SoftBank Group Corp’s financial strains escalated on Wednesday as it agreed to spend more than $10 billion to take over office-space sharing startup WeWork, knocking the Japanese tech conglomerate’s already weakened shares.
SoftBank’s total investment in the money-losing firm will rise to more than $13 billion to give it an 80 percent stake in, but not control of, WeWork, now valued at $8 billion.
Shares in SoftBank Group fell 2.5 percent on Wednesday and have tumbled almost 30 percent from their July peak as investor skepticism grows over the path to profitability for cash-burning investments like WeWork and Uber.
The WeWork deal is structured to avoid SoftBank having to consolidate it or take on onerous lease obligations.
Although SoftBank has an army of retail investors in yield-strapped Japan willing to buy its junk bonds, it already holds about 5 trillion yen ($46 billion) of net debt on its balance sheet - more than half its 9 trillion yen market capitalization.
The cost of default protection on SoftBank Group has risen, with the 5-year credit default swap jumping 17.7 points in a week to the highest level since January.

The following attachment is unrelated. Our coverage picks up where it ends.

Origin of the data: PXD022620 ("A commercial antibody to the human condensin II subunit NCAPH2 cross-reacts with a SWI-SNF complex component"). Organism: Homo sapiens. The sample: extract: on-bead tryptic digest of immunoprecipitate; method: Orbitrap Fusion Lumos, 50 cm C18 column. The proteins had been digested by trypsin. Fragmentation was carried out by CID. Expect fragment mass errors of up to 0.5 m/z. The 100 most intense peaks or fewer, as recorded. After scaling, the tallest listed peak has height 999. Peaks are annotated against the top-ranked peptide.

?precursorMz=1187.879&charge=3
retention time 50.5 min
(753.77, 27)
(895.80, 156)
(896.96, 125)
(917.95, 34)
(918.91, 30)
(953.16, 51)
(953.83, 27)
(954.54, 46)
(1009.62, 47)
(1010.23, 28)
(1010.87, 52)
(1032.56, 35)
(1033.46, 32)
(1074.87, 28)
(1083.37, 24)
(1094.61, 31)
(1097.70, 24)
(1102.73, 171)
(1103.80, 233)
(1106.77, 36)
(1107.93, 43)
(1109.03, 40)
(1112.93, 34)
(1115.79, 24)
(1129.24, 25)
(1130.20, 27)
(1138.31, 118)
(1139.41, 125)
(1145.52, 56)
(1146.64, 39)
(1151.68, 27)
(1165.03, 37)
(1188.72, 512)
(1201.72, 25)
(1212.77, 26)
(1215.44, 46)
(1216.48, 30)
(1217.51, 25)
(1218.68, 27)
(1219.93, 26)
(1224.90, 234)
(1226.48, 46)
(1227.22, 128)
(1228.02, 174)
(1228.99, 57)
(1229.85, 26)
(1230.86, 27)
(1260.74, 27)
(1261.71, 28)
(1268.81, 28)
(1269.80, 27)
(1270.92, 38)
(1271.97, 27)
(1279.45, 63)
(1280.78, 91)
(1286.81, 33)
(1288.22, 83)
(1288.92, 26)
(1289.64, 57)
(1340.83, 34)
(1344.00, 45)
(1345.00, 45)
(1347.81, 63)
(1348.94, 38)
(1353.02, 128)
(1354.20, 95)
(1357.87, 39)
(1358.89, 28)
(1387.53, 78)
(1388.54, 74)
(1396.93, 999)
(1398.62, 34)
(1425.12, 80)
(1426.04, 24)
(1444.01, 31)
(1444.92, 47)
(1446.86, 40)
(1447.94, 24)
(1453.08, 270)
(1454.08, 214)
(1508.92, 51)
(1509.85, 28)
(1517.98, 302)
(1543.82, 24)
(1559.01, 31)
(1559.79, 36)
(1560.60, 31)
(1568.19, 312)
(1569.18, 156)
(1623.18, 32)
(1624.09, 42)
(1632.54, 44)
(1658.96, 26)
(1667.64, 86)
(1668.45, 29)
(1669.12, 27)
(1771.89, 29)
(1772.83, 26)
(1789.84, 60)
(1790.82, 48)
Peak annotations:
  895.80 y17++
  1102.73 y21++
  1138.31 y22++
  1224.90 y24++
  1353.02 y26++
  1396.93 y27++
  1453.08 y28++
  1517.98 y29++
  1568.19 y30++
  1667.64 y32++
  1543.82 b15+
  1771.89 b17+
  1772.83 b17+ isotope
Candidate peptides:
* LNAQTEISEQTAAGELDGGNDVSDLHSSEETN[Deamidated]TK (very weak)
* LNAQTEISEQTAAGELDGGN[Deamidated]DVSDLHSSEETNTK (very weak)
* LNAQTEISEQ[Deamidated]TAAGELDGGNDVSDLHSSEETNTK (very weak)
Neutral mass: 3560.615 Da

Disarray at WeWork, which is scrambling for cash following a flopped IPO attempt, comes as SoftBank founder and CEO Masayoshi Son struggles to raise money for a successor to his $100 billion
Vision Fund, sources told Reuters this month.
Son’s strategy of betting on ambitious founders, who will use SoftBank’s generous cash injections to push for rapid growth, has come under growing investor scrutiny.
At WeWork, SoftBank has acted to remove co-founder and face of the company Adam Neumann, first as chief executive and now from the board of WeWork’s parent, following a botched initial public offering (IPO) attempt and corporate governance concerns.
SoftBank’s chief operating officer, Marcelo Claure, will become WeWork’s executive chairman, adding to roles including heading a $5 billion Latin America-focused fund and getting the tie-up between Sprint and T-Mobile US through regulators.
WeWork is “a searing indictment of SoftBank’s valuation and screening methodology, which needs to shift towards being based on fundamentals,” independent analyst Richard Windsor wrote.
SoftBank, which says its valuation methods are based on standard industry practice, faces chunky writedowns on many of its tech bets when it posts second-quarter earnings next month.
Japan’s benchmark index closed up 0.3 percent on Wednesday after trading restarted following a public holiday.